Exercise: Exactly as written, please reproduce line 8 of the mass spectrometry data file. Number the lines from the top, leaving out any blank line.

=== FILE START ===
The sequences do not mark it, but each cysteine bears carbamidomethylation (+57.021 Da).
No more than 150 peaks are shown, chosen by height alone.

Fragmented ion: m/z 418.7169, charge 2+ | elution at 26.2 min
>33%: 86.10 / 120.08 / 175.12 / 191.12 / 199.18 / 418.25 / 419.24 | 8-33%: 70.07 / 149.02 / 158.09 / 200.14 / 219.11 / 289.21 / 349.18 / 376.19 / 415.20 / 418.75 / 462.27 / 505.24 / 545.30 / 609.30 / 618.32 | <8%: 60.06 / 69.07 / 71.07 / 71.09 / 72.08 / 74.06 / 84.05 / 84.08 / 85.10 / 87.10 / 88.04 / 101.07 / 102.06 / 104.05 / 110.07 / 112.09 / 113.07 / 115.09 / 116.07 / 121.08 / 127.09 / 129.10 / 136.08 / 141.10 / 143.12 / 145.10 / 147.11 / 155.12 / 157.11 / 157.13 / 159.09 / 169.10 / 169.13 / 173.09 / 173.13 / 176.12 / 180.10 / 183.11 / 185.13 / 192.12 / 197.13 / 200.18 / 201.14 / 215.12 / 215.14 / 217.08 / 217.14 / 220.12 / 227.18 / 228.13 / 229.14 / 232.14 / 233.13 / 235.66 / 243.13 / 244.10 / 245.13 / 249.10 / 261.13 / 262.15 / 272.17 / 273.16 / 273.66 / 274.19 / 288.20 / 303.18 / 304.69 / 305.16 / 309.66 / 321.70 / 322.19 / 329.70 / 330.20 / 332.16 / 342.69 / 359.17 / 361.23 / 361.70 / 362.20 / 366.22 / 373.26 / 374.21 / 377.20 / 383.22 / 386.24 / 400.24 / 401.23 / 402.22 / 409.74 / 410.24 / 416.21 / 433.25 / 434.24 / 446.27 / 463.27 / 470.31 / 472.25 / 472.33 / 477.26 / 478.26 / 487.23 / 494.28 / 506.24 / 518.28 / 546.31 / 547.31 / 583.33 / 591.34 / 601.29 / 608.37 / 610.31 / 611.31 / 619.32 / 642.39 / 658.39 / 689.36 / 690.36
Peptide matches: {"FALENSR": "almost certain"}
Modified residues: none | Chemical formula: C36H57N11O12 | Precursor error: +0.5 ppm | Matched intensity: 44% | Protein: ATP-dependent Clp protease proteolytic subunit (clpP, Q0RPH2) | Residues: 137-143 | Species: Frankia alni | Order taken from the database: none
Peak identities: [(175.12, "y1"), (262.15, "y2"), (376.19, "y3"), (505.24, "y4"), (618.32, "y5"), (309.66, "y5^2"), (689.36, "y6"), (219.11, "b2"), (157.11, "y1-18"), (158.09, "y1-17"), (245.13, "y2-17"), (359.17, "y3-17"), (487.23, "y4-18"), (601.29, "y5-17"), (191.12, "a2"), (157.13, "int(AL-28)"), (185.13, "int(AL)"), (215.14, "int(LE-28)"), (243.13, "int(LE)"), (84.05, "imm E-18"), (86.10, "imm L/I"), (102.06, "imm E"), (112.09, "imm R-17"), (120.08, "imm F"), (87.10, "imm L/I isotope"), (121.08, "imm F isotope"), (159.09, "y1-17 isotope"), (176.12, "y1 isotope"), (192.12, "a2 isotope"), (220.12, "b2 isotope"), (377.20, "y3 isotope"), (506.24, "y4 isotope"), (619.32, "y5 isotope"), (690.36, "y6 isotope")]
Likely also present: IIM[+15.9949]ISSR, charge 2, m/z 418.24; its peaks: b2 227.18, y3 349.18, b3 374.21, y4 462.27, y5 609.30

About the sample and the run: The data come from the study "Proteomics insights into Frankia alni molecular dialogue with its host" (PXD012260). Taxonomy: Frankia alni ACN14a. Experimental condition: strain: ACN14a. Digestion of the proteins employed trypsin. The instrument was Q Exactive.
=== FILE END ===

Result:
Likely also present: IIM[+15.9949]ISSR, charge 2, m/z 418.24; its peaks: b2 227.18, y3 349.18, b3 374.21, y4 462.27, y5 609.30